By Brian Taylor
In today’s NBA, you have your rebounders, shot-blockers, jump shooting assassins, and lock-down defenders. The position of “pure scorer”, however, isn’t filled by many in the league. Many are called, but even fewer are chosen, to be the guy to get into the zone and fill the stat sheet. Everyone remembers Kobe’s 81-point explosion against the Raps, and a few nights ago, we were treated to a 60-point masterpiece from Gilbert Arenas. Very few players in history have had what it takes to be the “scorer”, and one of those guys from back in the day was Ft. Lauderdale’s own, Mitch Richmond.
For those that don’t really remember Mitch, he was one of the aforementioned “pure scorers”, a guy that could hurt you inside/outside/posting up/at the free throw line/from the concession stand/ he was deadly. Everyone remembers his 1988 Olympic team as the one that prompted us to create the “Dream Team”. In his first days fresh out of Kansas State, Richmond was scooped up by Golden State, Mitch (“Rock” to his teammates) ran with Chris Mullin and Timmy Hardaway to form “RunTMC”, one of the illest NBA cliques ever. Milwaukee had Ray Allen, Sam Cassell and Glen Robinson. The Knicks had Sprewell, Houston and Ewing, and the Wizards have Arenas, Caron Butler and Antawn Jamison, but those three really started the “3 star trend”.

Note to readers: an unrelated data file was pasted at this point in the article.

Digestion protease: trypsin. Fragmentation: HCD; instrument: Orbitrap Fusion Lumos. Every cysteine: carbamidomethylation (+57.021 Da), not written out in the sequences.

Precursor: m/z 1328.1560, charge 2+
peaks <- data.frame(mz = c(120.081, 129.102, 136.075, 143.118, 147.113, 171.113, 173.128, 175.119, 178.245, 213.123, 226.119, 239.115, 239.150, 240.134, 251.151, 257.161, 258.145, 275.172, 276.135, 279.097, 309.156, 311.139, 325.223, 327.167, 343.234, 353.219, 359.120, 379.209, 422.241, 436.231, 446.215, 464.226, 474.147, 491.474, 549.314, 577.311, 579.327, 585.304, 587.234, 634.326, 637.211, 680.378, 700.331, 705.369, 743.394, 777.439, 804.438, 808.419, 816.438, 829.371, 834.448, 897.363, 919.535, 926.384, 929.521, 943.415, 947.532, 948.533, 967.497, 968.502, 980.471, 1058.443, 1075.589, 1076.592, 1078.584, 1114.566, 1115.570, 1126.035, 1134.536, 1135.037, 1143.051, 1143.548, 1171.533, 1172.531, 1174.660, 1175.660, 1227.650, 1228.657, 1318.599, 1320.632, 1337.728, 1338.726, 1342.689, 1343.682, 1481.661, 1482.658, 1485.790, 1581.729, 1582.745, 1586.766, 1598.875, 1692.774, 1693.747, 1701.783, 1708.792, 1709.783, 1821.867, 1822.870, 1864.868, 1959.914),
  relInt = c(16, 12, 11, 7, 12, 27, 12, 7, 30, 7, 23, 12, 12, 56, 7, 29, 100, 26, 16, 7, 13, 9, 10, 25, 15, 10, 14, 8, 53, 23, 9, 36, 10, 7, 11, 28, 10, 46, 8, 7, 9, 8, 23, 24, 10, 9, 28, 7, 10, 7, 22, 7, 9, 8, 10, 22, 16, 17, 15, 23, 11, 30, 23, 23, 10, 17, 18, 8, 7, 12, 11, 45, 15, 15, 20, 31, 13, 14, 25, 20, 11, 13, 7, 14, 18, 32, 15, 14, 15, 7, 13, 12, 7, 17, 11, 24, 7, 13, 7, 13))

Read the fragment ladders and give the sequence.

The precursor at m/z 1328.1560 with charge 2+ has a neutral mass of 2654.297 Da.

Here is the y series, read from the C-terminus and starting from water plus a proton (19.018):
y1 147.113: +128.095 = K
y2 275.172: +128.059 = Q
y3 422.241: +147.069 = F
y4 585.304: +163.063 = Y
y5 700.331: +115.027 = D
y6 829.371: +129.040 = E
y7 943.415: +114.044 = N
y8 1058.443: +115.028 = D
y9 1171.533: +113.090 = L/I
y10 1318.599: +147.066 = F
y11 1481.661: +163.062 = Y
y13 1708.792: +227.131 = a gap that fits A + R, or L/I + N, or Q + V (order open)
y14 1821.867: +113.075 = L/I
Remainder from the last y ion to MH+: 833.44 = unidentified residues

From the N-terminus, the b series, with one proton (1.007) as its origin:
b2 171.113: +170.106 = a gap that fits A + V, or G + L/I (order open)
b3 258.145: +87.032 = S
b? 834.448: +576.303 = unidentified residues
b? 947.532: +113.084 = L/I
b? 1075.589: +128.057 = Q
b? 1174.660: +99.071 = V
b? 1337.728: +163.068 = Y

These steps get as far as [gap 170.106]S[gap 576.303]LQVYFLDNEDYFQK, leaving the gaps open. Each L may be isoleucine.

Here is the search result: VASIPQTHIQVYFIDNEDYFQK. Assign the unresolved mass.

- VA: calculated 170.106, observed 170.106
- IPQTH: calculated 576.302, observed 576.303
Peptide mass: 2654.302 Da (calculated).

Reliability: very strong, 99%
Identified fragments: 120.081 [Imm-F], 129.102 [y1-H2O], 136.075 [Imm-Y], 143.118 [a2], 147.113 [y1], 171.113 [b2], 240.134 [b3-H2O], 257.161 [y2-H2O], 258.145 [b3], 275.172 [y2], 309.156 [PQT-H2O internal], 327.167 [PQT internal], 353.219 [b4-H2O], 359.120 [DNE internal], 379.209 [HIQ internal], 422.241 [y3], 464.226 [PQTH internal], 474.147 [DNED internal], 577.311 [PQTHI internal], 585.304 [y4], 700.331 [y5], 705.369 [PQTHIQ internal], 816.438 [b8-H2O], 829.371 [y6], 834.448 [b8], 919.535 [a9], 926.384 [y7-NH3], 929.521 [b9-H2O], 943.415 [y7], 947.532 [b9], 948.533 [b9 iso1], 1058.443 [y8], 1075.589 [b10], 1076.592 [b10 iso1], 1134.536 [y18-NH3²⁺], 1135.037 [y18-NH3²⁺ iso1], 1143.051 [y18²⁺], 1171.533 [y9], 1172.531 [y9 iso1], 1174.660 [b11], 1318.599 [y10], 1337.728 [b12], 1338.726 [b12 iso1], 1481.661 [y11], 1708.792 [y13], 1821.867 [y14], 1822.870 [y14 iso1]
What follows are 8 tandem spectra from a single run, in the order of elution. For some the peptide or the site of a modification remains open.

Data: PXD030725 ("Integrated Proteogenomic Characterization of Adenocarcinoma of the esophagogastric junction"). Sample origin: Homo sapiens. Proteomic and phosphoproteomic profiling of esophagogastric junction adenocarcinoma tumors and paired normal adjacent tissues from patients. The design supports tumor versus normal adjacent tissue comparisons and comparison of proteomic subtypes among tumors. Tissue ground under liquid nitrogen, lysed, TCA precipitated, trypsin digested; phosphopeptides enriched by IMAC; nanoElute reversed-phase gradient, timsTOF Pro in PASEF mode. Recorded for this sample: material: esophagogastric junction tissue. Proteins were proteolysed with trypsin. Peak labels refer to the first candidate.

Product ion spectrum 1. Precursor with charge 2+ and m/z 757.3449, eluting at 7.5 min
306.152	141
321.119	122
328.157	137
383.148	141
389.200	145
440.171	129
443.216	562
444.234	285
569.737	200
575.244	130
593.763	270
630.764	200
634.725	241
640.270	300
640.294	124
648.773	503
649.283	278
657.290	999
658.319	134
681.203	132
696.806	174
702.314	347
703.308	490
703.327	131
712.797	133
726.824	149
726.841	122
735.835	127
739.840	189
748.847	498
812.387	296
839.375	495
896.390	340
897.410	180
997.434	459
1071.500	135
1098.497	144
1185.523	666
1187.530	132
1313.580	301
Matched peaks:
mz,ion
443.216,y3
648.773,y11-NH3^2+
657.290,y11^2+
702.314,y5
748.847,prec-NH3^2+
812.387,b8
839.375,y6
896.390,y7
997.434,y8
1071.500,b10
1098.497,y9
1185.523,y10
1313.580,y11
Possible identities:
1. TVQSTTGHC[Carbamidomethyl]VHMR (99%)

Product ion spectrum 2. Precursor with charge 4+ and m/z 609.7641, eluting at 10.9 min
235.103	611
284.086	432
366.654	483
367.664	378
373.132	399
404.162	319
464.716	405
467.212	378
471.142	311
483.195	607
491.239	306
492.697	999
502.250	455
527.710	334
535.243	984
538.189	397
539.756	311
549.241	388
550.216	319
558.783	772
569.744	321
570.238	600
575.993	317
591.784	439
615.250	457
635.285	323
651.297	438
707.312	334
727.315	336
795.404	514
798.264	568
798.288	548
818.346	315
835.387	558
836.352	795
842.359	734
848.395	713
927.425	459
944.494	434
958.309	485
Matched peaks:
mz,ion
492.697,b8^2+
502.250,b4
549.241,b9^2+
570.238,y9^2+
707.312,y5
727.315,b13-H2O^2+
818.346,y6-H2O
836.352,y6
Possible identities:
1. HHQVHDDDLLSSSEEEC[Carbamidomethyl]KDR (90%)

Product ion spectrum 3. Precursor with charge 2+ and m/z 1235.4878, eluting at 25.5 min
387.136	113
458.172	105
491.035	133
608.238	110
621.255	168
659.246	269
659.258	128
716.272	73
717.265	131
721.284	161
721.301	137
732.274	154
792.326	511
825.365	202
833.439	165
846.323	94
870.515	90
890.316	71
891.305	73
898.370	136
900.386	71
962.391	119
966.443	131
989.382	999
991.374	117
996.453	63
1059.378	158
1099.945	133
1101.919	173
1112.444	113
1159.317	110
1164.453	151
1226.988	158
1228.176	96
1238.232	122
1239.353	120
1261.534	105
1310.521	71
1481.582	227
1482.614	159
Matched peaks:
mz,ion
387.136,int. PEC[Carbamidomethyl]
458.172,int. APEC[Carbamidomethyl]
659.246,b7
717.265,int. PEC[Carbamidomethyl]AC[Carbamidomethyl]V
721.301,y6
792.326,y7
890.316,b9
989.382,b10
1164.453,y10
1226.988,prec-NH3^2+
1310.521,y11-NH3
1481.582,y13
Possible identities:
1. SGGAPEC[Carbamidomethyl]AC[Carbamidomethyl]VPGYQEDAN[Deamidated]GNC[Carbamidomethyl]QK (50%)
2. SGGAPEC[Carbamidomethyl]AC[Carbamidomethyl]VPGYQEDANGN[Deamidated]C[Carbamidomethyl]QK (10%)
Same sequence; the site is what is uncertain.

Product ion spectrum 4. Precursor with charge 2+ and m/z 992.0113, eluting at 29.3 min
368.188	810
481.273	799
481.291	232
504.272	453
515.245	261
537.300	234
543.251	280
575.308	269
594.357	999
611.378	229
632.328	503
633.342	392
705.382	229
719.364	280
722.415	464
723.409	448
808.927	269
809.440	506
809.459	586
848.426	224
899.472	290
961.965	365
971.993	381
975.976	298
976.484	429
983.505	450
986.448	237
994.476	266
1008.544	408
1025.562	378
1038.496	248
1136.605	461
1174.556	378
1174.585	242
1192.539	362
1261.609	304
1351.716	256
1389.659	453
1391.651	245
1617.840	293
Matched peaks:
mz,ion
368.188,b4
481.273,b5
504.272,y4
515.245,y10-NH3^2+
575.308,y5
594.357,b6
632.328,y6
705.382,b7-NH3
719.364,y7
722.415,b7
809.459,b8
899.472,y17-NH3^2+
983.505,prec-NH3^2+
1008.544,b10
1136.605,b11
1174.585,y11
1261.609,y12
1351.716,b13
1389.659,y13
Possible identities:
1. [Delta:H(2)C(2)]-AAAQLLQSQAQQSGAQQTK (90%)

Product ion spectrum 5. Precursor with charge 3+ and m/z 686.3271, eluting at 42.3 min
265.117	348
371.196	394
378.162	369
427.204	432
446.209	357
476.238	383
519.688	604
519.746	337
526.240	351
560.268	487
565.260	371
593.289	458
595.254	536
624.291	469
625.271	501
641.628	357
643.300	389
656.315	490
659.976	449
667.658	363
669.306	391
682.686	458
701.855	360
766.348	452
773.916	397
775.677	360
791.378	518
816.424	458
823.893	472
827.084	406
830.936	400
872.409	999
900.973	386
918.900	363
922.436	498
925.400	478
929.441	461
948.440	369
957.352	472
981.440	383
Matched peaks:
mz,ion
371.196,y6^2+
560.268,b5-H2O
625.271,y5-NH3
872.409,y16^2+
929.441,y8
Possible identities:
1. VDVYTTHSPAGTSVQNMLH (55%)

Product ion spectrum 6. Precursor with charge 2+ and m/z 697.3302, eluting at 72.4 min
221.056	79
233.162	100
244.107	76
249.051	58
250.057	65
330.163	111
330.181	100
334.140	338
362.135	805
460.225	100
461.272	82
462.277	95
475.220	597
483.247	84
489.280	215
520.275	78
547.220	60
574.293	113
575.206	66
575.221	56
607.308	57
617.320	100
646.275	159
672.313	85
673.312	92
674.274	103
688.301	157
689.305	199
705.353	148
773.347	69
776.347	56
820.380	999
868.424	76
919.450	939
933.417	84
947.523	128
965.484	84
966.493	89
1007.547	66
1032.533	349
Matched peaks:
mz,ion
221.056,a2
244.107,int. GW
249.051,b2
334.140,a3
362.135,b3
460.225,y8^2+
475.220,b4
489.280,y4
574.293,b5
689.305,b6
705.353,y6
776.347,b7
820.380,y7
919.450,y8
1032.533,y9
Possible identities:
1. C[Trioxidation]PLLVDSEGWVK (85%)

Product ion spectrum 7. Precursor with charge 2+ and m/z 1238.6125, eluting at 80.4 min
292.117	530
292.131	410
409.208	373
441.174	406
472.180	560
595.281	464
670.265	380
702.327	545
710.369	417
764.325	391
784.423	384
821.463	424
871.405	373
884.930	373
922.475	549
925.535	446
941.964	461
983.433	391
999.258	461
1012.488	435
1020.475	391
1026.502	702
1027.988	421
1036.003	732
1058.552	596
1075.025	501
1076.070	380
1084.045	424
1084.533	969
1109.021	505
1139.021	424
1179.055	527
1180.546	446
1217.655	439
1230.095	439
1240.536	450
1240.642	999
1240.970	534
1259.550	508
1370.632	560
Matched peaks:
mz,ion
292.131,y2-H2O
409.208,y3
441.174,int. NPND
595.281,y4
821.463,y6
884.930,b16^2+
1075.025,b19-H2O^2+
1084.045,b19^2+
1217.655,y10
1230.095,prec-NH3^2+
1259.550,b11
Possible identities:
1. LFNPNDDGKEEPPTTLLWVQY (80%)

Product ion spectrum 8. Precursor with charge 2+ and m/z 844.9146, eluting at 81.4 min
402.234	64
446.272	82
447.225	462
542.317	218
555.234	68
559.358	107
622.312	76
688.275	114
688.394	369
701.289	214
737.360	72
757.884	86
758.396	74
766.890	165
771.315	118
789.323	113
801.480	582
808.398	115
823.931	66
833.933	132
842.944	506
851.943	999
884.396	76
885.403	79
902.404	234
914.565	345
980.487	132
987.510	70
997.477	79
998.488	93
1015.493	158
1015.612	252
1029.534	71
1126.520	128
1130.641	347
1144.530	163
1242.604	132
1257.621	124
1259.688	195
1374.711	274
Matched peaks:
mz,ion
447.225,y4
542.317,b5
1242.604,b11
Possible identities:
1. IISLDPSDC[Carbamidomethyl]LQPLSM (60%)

What made Mitch really standout on the NBA landscape was his work in the California capitol (Sacramento), where he was shipped for “the leagues’ most traded man” Billy Owens. In Sacto, a revolution took place.
Gone were the lame powder blue and red jerseys, also gone was the losing attitude, and Mitch brought a team that was lame for eleven years straight into the playoffs. Who could forget those horrendous half-black/half-purple checkerboard jerseys, or the fact that Bobby Hurley was never the same after that car accident? Richmond averaged a good 21-22 points per game from 1992-1998, actually netting All-Star MVP honors in the 1995 game.
In one of the dumbest trades in league history (yes Wes Unseld, I’m still pissed), Mitch was shipped to the newly renamed Washington Wizards for then-beast power forward Chris Webber. Everyone gave the lame excuse that Webber and Howard played the same position, and that Calbert Cheaney wasn’t cutting it at the 2 spot, well by the time we got Mitch, he still had gas left in the tank. The backcourt of Rod Strickland and Mitch Richmond was…on paper….supposed to be the nastiest in the league, but really they lost a ton of games. Mitch wasn’t as explosive as he was out west, and it showed in his game. A typical Richmond possession:He’d catch it on the wing, back his man down, brick a fadeaway jumper and spend 15 seconds mouthing off to referees before thinking about heading downcourt to play D on his man (who’d already scored at this point).
This was the beginning of the end, and he was soon waived by D.C., (with some Jordan guy, who was really good, taking his place).
But all was not lost for Mitch, he did the “Old Guy World Tour” and caught on with the Kobe-Shaq Lakers and got him a ring riding the pine.
Nowadays, he does scouting for the Golden State Warriors (he needs props if he’s the one that found Monta Ellis!) So if you need a reminder of “the Scorelord” at work, check this out!